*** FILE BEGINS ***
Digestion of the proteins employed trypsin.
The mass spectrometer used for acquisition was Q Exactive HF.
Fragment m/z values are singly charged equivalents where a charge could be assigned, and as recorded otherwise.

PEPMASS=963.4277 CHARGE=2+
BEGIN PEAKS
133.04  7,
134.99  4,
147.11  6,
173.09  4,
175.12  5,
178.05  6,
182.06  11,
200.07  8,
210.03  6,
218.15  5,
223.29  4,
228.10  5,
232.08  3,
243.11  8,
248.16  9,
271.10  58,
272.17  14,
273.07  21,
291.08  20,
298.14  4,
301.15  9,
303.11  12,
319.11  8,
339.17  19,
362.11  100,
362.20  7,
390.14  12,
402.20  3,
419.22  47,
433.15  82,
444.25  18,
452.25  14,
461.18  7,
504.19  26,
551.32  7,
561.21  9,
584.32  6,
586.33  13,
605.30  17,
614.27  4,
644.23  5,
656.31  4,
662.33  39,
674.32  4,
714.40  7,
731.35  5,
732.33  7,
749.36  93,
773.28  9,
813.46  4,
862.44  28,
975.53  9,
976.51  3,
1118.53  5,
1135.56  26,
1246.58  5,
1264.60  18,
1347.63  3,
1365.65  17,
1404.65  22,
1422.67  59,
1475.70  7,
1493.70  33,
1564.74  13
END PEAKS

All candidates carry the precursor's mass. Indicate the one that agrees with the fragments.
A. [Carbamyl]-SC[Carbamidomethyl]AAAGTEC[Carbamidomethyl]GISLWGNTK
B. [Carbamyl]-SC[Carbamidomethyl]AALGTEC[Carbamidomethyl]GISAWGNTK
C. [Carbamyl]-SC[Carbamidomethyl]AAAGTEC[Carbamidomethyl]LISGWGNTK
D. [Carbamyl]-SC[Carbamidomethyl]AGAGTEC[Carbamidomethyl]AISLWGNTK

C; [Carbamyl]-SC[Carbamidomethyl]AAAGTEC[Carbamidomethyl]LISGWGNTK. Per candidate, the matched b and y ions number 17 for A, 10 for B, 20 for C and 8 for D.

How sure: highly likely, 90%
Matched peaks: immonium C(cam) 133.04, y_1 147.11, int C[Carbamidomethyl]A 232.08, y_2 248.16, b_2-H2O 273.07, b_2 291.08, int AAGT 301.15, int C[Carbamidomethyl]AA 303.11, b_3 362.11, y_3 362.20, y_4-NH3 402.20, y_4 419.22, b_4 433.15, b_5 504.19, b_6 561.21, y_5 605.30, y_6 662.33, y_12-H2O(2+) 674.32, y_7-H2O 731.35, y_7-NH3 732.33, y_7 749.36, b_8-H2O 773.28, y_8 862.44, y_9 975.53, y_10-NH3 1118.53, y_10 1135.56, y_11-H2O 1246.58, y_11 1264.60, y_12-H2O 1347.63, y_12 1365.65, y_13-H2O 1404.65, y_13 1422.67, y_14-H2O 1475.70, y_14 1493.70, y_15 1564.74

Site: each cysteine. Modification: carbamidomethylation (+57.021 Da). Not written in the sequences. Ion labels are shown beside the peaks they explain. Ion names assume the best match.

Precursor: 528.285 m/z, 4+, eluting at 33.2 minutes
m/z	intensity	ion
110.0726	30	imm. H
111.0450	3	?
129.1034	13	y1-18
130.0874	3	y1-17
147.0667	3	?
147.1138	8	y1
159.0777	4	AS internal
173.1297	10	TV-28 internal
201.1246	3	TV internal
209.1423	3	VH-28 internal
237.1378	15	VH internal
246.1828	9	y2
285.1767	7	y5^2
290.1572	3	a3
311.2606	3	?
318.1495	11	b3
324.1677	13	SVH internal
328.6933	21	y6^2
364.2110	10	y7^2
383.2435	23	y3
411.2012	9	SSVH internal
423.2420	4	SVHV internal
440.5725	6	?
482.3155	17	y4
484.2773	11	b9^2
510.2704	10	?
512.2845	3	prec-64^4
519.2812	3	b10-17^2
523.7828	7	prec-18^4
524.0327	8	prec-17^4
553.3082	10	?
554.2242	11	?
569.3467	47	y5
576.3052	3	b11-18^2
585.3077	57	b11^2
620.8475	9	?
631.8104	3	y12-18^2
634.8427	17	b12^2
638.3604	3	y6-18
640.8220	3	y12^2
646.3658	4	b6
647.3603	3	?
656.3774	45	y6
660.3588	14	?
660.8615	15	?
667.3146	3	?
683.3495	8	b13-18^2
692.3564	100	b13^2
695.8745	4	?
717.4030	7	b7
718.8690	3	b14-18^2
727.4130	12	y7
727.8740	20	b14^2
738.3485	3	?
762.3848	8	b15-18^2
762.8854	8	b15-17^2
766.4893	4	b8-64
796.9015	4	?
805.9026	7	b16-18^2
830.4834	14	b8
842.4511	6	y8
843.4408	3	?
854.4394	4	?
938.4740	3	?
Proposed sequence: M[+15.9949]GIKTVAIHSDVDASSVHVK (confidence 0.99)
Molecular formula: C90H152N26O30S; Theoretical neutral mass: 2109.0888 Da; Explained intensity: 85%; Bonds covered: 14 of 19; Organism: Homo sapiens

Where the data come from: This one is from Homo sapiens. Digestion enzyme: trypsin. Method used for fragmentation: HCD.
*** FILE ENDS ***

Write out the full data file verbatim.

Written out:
Digestion of the proteins employed trypsin.
The mass spectrometer used for acquisition was Q Exactive HF.
Fragment m/z values are singly charged equivalents where a charge could be assigned, and as recorded otherwise.

PEPMASS=963.4277 CHARGE=2+
BEGIN PEAKS
133.04  7,
134.99  4,
147.11  6,
173.09  4,
175.12  5,
178.05  6,
182.06  11,
200.07  8,
210.03  6,
218.15  5,
223.29  4,
228.10  5,
232.08  3,
243.11  8,
248.16  9,
271.10  58,
272.17  14,
273.07  21,
291.08  20,
298.14  4,
301.15  9,
303.11  12,
319.11  8,
339.17  19,
362.11  100,
362.20  7,
390.14  12,
402.20  3,
419.22  47,
433.15  82,
444.25  18,
452.25  14,
461.18  7,
504.19  26,
551.32  7,
561.21  9,
584.32  6,
586.33  13,
605.30  17,
614.27  4,
644.23  5,
656.31  4,
662.33  39,
674.32  4,
714.40  7,
731.35  5,
732.33  7,
749.36  93,
773.28  9,
813.46  4,
862.44  28,
975.53  9,
976.51  3,
1118.53  5,
1135.56  26,
1246.58  5,
1264.60  18,
1347.63  3,
1365.65  17,
1404.65  22,
1422.67  59,
1475.70  7,
1493.70  33,
1564.74  13
END PEAKS

All candidates carry the precursor's mass. Indicate the one that agrees with the fragments.
A. [Carbamyl]-SC[Carbamidomethyl]AAAGTEC[Carbamidomethyl]GISLWGNTK
B. [Carbamyl]-SC[Carbamidomethyl]AALGTEC[Carbamidomethyl]GISAWGNTK
C. [Carbamyl]-SC[Carbamidomethyl]AAAGTEC[Carbamidomethyl]LISGWGNTK
D. [Carbamyl]-SC[Carbamidomethyl]AGAGTEC[Carbamidomethyl]AISLWGNTK

C; [Carbamyl]-SC[Carbamidomethyl]AAAGTEC[Carbamidomethyl]LISGWGNTK. Per candidate, the matched b and y ions number 17 for A, 10 for B, 20 for C and 8 for D.

How sure: highly likely, 90%
Matched peaks: immonium C(cam) 133.04, y_1 147.11, int C[Carbamidomethyl]A 232.08, y_2 248.16, b_2-H2O 273.07, b_2 291.08, int AAGT 301.15, int C[Carbamidomethyl]AA 303.11, b_3 362.11, y_3 362.20, y_4-NH3 402.20, y_4 419.22, b_4 433.15, b_5 504.19, b_6 561.21, y_5 605.30, y_6 662.33, y_12-H2O(2+) 674.32, y_7-H2O 731.35, y_7-NH3 732.33, y_7 749.36, b_8-H2O 773.28, y_8 862.44, y_9 975.53, y_10-NH3 1118.53, y_10 1135.56, y_11-H2O 1246.58, y_11 1264.60, y_12-H2O 1347.63, y_12 1365.65, y_13-H2O 1404.65, y_13 1422.67, y_14-H2O 1475.70, y_14 1493.70, y_15 1564.74

Site: each cysteine. Modification: carbamidomethylation (+57.021 Da). Not written in the sequences. Ion labels are shown beside the peaks they explain. Ion names assume the best match.

Precursor: 528.285 m/z, 4+, eluting at 33.2 minutes
m/z	intensity	ion
110.0726	30	imm. H
111.0450	3	?
129.1034	13	y1-18
130.0874	3	y1-17
147.0667	3	?
147.1138	8	y1
159.0777	4	AS internal
173.1297	10	TV-28 internal
201.1246	3	TV internal
209.1423	3	VH-28 internal
237.1378	15	VH internal
246.1828	9	y2
285.1767	7	y5^2
290.1572	3	a3
311.2606	3	?
318.1495	11	b3
324.1677	13	SVH internal
328.6933	21	y6^2
364.2110	10	y7^2
383.2435	23	y3
411.2012	9	SSVH internal
423.2420	4	SVHV internal
440.5725	6	?
482.3155	17	y4
484.2773	11	b9^2
510.2704	10	?
512.2845	3	prec-64^4
519.2812	3	b10-17^2
523.7828	7	prec-18^4
524.0327	8	prec-17^4
553.3082	10	?
554.2242	11	?
569.3467	47	y5
576.3052	3	b11-18^2
585.3077	57	b11^2
620.8475	9	?
631.8104	3	y12-18^2
634.8427	17	b12^2
638.3604	3	y6-18
640.8220	3	y12^2
646.3658	4	b6
647.3603	3	?
656.3774	45	y6
660.3588	14	?
660.8615	15	?
667.3146	3	?
683.3495	8	b13-18^2
692.3564	100	b13^2
695.8745	4	?
717.4030	7	b7
718.8690	3	b14-18^2
727.4130	12	y7
727.8740	20	b14^2
738.3485	3	?
762.3848	8	b15-18^2
762.8854	8	b15-17^2
766.4893	4	b8-64
796.9015	4	?
805.9026	7	b16-18^2
830.4834	14	b8
842.4511	6	y8
843.4408	3	?
854.4394	4	?
938.4740	3	?
Proposed sequence: M[+15.9949]GIKTVAIHSDVDASSVHVK (confidence 0.99)
Molecular formula: C90H152N26O30S; Theoretical neutral mass: 2109.0888 Da; Explained intensity: 85%; Bonds covered: 14 of 19; Organism: Homo sapiens

Where the data come from: This one is from Homo sapiens. Digestion enzyme: trypsin. Method used for fragmentation: HCD.